Results 1 to 5 of 5

Math Help - limit problem

  1. #1
    Junior Member
    Joined
    Nov 2010
    From
    NY
    Posts
    64

    limit problem

    this question is the limit as t tends to infinity of T(ln(5+1/t) - ln(5))

    I think im having an algebraic problem. basicly the problem can be arranged :

    infinity times 0 =

    (ln(5+1/t) - ln(5)) / 1/T

    that makes it 0/0 so I can use L'hopitals.

    so I take the derivatives and get this :

    ((1/(5+1/T))(-1/t^2) - 1/5) / (-1/t^2)

    But im not sure what to do from here. Ive been trying different thigns but keep getting different answers. the right answers supposed to be 1/5. can someone break it down for me?
    Follow Math Help Forum on Facebook and Google+

  2. #2
    MHF Contributor
    Prove It's Avatar
    Joined
    Aug 2008
    Posts
    11,409
    Thanks
    1294
    To start with, ln(5) is a constant. The derivative of a constant is 0. Fix that error and you should start to see things cancelling.
    Follow Math Help Forum on Facebook and Google+

  3. #3
    MHF Contributor chisigma's Avatar
    Joined
    Mar 2009
    From
    near Piacenza (Italy)
    Posts
    2,162
    Thanks
    5
    Quote Originally Posted by frankinaround View Post
    this question is the limit as t tends to infinity of T(ln(5+1/t) - ln(5))

    I think im having an algebraic problem. basicly the problem can be arranged :

    infinity times 0 =

    (ln(5+1/t) - ln(5)) / 1/T

    that makes it 0/0 so I can use L'hopitals.

    so I take the derivatives and get this :

    ((1/(5+1/T))(-1/t^2) - 1/5) / (-1/t^2)

    But im not sure what to do from here. Ive been trying different thigns but keep getting different answers. the right answers supposed to be 1/5. can someone break it down for me?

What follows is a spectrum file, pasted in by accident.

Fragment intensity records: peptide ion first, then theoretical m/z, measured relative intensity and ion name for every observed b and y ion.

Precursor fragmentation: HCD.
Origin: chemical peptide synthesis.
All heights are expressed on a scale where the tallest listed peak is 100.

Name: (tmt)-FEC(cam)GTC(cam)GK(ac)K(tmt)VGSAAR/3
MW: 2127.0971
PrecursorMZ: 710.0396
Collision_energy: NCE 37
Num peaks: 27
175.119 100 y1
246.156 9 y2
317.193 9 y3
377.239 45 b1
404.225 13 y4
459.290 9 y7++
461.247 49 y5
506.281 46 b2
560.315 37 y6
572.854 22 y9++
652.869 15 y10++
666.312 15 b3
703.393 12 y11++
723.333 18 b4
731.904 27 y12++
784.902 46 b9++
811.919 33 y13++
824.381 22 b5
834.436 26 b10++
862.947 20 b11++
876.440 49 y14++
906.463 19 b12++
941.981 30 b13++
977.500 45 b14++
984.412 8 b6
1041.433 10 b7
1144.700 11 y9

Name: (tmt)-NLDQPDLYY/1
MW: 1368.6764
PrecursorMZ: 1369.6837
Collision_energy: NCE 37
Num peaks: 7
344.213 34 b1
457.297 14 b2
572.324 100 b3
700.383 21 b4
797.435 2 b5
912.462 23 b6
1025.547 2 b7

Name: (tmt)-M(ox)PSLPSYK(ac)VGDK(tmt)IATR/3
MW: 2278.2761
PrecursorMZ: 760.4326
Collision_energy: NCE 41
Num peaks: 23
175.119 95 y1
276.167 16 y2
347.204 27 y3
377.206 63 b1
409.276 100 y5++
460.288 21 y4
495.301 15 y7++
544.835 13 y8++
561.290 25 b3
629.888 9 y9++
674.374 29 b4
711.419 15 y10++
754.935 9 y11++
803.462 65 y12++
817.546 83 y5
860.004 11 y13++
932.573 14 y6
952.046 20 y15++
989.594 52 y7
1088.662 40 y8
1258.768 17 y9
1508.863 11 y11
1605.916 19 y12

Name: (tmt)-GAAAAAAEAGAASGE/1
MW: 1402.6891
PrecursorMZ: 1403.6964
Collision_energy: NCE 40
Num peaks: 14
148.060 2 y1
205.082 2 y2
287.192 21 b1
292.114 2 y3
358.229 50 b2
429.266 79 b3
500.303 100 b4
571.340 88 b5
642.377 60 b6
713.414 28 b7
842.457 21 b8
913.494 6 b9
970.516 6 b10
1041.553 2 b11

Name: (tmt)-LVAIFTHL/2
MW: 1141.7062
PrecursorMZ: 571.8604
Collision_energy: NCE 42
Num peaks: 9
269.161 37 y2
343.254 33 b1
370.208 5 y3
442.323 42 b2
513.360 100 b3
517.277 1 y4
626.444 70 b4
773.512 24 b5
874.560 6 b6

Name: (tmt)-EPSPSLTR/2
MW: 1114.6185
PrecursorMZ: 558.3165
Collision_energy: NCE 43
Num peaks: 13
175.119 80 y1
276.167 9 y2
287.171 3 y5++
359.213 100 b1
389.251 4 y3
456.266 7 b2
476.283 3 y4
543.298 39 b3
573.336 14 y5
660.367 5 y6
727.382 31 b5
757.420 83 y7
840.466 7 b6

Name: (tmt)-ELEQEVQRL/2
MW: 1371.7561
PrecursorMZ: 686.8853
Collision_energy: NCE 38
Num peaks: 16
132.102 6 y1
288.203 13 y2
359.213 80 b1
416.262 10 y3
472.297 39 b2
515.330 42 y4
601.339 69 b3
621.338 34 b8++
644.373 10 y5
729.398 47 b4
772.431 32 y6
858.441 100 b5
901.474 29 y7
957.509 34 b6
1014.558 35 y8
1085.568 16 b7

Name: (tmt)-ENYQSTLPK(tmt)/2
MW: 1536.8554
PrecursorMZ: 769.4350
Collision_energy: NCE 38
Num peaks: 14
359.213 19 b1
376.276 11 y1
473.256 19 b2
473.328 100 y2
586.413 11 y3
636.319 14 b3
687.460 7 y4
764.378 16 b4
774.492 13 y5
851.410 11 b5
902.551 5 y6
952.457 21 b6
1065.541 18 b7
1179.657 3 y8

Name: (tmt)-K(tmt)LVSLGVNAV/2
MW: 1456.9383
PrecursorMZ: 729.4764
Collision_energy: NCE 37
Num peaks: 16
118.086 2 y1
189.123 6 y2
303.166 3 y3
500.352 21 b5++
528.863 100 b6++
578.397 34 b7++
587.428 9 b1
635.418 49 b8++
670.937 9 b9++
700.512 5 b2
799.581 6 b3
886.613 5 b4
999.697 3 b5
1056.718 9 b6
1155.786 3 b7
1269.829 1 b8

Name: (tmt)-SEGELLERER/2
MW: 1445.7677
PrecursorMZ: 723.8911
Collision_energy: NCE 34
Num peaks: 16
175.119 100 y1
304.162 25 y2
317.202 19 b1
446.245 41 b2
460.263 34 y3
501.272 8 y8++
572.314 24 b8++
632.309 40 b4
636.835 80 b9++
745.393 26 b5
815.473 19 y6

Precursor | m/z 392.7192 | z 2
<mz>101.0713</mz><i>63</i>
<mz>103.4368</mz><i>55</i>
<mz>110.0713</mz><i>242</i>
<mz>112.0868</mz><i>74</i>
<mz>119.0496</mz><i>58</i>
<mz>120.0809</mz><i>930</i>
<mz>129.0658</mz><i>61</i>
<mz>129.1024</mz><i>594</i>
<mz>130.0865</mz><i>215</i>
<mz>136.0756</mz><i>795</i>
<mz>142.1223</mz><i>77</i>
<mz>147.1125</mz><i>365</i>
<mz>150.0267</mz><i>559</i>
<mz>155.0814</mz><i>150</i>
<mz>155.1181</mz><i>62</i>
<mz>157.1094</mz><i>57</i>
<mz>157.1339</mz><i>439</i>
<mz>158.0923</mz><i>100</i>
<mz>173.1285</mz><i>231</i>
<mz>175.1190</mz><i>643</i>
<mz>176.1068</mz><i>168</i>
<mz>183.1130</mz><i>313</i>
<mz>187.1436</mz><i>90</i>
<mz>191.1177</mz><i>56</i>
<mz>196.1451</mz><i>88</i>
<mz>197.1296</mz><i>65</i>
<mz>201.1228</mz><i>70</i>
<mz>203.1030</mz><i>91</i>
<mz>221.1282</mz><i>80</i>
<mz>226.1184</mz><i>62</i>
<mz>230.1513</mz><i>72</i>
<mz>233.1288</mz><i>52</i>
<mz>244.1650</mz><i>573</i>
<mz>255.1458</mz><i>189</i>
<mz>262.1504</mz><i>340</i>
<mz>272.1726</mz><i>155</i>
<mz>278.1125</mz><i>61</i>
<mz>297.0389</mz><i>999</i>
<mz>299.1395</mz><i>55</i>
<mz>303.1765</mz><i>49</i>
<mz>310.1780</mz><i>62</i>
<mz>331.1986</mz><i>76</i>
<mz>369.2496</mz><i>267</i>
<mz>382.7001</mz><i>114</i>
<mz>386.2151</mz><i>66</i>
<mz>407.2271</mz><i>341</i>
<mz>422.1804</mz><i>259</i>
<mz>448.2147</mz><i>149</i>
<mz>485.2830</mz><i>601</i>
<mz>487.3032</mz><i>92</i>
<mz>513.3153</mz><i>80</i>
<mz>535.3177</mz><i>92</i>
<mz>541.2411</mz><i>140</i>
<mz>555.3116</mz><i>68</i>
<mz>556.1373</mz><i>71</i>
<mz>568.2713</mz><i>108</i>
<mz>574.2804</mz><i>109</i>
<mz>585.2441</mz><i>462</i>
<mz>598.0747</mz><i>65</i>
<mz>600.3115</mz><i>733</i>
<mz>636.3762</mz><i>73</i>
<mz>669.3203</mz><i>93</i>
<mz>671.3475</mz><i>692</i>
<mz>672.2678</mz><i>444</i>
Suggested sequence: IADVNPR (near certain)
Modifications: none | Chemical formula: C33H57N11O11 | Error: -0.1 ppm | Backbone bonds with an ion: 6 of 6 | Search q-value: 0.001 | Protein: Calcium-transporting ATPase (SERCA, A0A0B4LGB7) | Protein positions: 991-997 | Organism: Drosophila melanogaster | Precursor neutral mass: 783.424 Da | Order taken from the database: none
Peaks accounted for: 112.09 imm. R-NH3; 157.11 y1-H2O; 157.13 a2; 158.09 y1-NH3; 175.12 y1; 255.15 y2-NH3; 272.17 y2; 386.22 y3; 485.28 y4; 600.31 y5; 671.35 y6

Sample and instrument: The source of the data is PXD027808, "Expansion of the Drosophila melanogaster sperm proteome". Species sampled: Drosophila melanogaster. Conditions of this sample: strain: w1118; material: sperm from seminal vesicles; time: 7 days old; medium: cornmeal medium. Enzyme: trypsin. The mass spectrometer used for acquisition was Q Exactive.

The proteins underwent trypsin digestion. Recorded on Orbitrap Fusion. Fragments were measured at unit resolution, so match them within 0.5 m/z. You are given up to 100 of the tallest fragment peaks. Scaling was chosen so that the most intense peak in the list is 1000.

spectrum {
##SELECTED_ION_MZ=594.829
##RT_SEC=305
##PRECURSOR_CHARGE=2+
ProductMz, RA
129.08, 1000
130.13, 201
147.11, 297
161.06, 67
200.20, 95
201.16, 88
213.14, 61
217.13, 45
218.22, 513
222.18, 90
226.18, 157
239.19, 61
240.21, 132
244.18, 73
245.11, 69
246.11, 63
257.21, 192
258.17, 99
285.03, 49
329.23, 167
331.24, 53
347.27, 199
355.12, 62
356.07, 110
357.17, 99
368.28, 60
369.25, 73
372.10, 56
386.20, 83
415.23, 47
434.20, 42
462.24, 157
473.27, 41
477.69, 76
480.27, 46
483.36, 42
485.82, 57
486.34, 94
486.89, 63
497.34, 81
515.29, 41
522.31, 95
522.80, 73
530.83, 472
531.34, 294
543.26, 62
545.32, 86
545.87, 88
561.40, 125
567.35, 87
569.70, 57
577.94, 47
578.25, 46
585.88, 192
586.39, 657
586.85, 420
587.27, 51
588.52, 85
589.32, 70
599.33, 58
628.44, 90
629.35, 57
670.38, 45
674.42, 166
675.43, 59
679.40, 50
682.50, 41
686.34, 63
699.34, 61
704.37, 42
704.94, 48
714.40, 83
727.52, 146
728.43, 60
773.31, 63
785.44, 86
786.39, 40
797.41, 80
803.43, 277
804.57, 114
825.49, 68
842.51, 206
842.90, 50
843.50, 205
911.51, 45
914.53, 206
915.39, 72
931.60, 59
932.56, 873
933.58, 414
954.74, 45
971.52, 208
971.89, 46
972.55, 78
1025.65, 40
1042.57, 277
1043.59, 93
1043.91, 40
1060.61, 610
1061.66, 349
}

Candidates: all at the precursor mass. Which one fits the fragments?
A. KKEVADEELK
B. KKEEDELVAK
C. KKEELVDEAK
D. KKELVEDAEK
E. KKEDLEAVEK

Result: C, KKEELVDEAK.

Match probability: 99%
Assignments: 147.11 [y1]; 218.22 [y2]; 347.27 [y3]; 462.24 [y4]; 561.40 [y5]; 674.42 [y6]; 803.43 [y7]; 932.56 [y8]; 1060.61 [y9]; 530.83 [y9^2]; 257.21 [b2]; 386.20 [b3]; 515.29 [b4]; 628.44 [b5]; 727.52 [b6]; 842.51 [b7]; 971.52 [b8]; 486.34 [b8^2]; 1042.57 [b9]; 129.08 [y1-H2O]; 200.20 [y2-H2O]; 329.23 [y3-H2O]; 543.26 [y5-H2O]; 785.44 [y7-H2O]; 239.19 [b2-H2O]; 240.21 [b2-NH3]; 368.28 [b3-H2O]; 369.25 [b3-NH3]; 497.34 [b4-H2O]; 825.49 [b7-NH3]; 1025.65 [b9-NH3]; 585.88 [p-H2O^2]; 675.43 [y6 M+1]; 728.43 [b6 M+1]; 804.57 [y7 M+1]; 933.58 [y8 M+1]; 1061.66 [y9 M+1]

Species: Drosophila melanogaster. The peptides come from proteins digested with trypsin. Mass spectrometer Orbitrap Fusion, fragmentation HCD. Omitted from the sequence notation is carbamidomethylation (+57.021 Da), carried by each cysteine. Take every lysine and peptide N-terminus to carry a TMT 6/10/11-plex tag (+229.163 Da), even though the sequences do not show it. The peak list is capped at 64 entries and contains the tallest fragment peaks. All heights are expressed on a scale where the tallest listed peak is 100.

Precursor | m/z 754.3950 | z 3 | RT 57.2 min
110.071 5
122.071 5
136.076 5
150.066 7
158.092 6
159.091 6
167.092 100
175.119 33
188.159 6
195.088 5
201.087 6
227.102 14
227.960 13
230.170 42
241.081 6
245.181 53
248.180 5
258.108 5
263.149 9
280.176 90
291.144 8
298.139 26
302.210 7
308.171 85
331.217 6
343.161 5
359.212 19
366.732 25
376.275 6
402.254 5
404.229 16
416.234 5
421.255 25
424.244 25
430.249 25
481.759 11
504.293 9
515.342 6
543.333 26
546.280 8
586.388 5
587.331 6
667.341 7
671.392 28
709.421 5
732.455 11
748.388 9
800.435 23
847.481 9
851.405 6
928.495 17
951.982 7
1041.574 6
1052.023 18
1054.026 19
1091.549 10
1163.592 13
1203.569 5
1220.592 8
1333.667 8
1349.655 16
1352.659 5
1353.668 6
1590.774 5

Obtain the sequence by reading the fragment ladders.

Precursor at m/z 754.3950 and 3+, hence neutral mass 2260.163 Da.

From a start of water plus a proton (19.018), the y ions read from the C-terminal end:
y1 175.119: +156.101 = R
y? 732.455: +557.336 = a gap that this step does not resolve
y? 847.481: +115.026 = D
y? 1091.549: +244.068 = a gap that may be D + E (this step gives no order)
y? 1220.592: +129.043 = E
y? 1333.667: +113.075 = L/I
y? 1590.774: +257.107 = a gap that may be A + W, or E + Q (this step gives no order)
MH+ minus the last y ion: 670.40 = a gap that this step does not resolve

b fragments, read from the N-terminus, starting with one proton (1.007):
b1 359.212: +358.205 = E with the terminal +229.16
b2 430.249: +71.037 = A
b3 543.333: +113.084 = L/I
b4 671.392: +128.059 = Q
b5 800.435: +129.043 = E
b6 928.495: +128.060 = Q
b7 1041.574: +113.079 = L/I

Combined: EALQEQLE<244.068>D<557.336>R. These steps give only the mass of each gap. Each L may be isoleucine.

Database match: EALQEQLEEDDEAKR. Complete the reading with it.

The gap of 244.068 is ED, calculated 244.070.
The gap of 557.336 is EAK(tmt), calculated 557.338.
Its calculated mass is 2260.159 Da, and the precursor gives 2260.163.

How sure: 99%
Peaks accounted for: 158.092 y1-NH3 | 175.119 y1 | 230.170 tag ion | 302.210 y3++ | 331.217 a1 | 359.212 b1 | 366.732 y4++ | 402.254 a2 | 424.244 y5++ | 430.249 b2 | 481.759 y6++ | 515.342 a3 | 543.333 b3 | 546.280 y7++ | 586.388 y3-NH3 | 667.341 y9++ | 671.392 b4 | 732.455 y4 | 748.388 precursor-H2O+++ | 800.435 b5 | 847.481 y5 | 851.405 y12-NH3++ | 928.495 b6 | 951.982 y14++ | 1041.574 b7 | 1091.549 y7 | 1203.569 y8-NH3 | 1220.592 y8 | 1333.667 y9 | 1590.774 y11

Take into account that for t 'large enough' is...

    (1)

    ... then multiplying (1) by t...

    Kind regards

    \chi \sigma
    Follow Math Help Forum on Facebook and Google+

  4. #4
    Junior Member
    Joined
    Nov 2010
    From
    NY
    Posts
    64
    Ohhhh. I always thought ln(x) was 1/x, but now I know its chain rule. So ln(5) = 1/5 times d/dx(5) so 1/5 times 0 = 0. right? really ? whoa.
    Follow Math Help Forum on Facebook and Google+

  5. #5
    Forum Admin topsquark's Avatar
    Joined
    Jan 2006
    From
    Wellsville, NY
    Posts
    9,857
    Thanks
    321
    Awards
    1
    Quote Originally Posted by frankinaround View Post
    Ohhhh. I always thought ln(x) was 1/x, but now I know its chain rule. So ln(5) = 1/5 times d/dx(5) so 1/5 times 0 = 0. right? really ? whoa.
    Well, technically yes. But (d/dx)(constant) = 0 automatically. There is no need for the chain rule.

    -Dan
    Follow Math Help Forum on Facebook and Google+

Similar Math Help Forum Discussions

  1. Replies: 6
    Last Post: August 13th 2010, 01:03 AM
  2. Replies: 1
    Last Post: August 8th 2010, 11:29 AM
  3. Limit problem
    Posted in the Differential Geometry Forum
    Replies: 4
    Last Post: June 7th 2010, 08:00 AM
  4. problem of limit
    Posted in the Calculus Forum
    Replies: 5
    Last Post: September 24th 2009, 02:48 AM
  5. Limit, Limit Superior, and Limit Inferior of a function
    Posted in the Differential Geometry Forum
    Replies: 2
    Last Post: September 3rd 2009, 05:05 PM

Search Tags


/mathhelpforum @mathhelpforum